I ordered ube seeds from Etsy, and planted them all in a clump out front, in full-sun, assuming some might sprout, but most wouldn't. This is Texas and they're meant to grow in the rainy tropics. Oddly, all sprouted, but then we got heavy rains and now there are both less of them visible above the soil, and those sprouts appear smaller than they were. From Home Depot, I picked up white onion, carrot, and spaghetti squash seeds, as well as jalapeno, rosemary, oregano, thyme, and basil plants. The jalapeno, oregano, and thyme are out front in full sun, while the rest were planted on the side, in mixed lighting. Everything but the white onion is visibly alive, though the basil was looking yellow and frail after the last big bout of rain. The carrots haven't had a chance to grow yet, but they've been sprinkled everywhere.

there is a single jalapeno pepper on my pepper plant
Look at the little jalapeno!

I dug the basil up and found that the roots hadn't expanded beyond their initial clump, perhaps due to the density of clay surrounding them. gathering less-clumpy dirt from around the yard, and I replanted it less tightly. While there are less leaves than I'd like, they're now green as opposed to yellow.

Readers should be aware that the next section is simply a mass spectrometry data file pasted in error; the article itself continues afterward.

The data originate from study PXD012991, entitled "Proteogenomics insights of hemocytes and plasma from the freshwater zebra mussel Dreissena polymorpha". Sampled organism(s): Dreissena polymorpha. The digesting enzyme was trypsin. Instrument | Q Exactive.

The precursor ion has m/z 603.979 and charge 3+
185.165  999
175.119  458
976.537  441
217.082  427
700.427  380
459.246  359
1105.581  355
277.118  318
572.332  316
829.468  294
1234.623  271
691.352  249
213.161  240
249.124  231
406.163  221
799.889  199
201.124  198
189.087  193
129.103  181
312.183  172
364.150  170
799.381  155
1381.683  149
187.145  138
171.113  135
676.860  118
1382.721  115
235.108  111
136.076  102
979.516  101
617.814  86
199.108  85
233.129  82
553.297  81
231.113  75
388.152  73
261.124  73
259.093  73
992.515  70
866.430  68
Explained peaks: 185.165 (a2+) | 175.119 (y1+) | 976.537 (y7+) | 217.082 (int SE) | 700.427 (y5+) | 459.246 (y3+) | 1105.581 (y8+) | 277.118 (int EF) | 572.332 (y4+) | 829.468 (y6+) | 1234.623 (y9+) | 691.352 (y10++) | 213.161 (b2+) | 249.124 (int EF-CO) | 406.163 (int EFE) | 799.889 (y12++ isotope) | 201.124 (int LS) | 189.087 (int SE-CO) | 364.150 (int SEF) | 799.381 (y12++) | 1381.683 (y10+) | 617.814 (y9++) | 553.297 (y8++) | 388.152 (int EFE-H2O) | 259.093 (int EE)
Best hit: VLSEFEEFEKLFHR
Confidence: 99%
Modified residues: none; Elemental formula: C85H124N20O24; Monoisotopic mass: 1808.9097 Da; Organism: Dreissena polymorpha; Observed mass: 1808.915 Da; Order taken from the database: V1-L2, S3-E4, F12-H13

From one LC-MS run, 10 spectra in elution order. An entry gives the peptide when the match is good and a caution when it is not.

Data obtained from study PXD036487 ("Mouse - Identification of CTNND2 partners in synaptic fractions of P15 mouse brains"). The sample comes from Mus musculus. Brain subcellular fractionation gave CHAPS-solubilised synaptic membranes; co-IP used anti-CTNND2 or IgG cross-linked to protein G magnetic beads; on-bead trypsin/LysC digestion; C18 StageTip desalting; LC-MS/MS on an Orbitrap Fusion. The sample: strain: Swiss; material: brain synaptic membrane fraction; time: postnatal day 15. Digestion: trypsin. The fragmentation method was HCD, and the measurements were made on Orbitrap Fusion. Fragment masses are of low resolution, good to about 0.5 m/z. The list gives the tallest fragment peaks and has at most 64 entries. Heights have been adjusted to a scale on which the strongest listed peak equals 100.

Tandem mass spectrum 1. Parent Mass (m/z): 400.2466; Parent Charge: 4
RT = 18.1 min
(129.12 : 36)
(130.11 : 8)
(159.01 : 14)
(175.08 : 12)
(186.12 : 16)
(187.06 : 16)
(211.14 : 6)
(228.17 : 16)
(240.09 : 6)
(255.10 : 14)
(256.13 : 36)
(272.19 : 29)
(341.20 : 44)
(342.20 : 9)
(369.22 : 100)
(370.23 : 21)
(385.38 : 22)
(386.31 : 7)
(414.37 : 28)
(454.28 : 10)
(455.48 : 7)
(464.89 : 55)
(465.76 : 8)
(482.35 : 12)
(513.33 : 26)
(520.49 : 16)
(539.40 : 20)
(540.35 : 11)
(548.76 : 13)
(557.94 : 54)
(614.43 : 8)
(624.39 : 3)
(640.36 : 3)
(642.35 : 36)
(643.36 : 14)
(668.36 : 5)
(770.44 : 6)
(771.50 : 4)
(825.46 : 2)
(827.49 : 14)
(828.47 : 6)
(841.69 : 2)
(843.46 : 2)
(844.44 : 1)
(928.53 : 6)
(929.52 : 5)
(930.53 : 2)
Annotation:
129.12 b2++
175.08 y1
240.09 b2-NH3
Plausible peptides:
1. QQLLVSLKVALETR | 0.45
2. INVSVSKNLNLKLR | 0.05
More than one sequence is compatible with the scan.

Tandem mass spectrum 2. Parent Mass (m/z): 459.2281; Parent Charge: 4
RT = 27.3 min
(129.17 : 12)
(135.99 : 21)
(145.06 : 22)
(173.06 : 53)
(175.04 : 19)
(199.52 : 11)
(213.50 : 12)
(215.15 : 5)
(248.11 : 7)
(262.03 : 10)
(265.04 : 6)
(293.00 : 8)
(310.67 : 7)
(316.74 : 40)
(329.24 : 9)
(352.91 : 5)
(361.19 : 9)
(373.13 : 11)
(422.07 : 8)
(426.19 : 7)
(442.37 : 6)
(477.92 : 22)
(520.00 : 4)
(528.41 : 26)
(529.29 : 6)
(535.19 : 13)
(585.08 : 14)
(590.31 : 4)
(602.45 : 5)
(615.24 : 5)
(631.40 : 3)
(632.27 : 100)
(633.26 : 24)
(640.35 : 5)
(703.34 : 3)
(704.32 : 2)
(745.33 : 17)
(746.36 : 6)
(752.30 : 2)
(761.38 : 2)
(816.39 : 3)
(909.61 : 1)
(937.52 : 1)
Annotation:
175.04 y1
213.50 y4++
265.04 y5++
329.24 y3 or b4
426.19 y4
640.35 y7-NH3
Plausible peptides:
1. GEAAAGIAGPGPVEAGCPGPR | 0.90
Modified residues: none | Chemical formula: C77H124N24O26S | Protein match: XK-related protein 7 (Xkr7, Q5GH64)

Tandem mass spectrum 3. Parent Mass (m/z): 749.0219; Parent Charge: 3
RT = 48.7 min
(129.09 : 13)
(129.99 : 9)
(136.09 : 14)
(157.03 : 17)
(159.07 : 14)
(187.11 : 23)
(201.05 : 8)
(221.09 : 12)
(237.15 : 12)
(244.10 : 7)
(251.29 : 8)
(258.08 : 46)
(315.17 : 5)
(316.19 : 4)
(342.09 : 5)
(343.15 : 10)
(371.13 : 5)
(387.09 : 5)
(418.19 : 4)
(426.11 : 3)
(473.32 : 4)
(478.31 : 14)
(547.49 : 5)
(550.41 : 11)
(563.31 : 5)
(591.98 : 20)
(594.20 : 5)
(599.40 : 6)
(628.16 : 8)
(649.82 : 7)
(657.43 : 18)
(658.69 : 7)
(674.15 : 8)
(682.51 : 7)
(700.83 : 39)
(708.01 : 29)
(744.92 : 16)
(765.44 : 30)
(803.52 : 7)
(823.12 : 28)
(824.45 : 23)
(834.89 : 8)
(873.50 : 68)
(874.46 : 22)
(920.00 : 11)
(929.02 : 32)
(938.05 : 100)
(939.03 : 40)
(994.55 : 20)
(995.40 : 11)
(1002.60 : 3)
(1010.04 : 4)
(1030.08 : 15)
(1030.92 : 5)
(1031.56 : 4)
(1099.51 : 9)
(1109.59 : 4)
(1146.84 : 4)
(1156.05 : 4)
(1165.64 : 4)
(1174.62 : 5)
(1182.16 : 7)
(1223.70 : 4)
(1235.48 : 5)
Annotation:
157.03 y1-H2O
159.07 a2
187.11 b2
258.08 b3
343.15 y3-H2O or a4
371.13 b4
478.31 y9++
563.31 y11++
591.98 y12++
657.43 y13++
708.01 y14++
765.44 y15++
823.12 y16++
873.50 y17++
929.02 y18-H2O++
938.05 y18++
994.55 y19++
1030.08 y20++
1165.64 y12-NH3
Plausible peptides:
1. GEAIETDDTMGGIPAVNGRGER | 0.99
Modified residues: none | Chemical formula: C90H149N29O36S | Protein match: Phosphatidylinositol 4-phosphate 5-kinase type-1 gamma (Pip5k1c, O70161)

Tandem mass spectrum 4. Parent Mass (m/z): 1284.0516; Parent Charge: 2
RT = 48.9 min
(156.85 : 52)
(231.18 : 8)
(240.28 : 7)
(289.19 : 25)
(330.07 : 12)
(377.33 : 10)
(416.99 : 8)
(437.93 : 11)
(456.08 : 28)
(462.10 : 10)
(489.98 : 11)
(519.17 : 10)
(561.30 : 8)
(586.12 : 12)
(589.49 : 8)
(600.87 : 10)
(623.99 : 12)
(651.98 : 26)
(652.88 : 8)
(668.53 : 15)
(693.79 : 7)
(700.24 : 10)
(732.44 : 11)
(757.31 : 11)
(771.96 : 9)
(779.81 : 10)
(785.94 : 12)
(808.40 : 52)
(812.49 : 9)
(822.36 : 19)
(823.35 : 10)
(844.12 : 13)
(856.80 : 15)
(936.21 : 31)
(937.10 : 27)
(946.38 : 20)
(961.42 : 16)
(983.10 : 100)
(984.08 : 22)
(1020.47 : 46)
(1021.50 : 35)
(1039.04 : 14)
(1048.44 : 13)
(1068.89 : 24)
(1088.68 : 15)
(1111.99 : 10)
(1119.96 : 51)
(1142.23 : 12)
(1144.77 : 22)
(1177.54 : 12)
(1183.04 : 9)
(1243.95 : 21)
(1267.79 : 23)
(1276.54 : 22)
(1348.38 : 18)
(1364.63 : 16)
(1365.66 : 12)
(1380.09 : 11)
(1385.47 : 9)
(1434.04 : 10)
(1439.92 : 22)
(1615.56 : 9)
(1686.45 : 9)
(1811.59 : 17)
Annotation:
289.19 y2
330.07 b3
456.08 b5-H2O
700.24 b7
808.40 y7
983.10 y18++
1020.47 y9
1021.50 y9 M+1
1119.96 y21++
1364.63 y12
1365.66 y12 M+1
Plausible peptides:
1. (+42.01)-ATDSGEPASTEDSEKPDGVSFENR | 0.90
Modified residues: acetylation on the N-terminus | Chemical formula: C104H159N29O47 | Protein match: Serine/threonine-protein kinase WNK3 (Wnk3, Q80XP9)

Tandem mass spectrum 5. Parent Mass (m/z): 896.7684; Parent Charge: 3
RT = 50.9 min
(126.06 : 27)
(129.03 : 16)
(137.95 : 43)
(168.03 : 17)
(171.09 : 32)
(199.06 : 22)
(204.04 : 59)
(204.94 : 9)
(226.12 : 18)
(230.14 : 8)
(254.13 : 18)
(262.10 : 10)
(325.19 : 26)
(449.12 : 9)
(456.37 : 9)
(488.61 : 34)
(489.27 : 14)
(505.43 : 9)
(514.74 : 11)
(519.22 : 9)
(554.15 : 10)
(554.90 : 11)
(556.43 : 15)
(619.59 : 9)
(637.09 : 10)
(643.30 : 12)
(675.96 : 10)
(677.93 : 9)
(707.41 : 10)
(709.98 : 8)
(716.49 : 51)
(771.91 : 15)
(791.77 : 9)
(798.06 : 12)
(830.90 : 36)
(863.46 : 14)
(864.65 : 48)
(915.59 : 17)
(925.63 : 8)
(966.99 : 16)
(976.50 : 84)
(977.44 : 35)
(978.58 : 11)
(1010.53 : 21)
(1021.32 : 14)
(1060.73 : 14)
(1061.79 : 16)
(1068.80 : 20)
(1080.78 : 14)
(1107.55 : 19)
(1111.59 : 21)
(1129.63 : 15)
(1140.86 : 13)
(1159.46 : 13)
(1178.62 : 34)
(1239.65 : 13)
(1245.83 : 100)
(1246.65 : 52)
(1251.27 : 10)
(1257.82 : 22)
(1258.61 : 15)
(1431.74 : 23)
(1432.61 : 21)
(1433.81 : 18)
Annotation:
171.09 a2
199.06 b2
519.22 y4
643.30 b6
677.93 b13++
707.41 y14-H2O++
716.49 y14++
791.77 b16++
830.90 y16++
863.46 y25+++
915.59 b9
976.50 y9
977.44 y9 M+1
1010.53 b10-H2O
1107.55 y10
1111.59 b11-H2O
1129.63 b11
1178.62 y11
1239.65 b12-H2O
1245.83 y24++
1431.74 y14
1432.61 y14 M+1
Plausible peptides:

The landlord has landscapers stop by on occasion, to mow the lawn. Thus far, they've respected the gardens, but also, curiously, buzzed around a quarter of the yard that I had not marked off as protected. The first time, I assumed the behavior was in response to me not having picked up after the dogs that morning. I literally never know when the landscapers are coming, since they follow no obvious schedule and don't so much as knock to announce their presence, before letting themselves out back, or I would have. The second time they ignored that overgrown corner though, I went out back and examined the weeds flourishing there. It turns out the yard has a section of Common Canadian Meadow Garlic. I did smell the bulbs to be sure they weren't Death Camas. Google said to pop off the little garlic pods up top so the plant wastes no energy flowering, instead investing in the onion bulbs at the base. I followed those instructions.

The flowers are small, white, with green centers, and they sprout from a bunch of tiny garlic pods
Common Canadian Meadow Garlic flowers

long light green stemmed plan with small beige bulb at base and tiny white flowers emerging from the garlic bundle up top
Common Canadian Meadow Garlic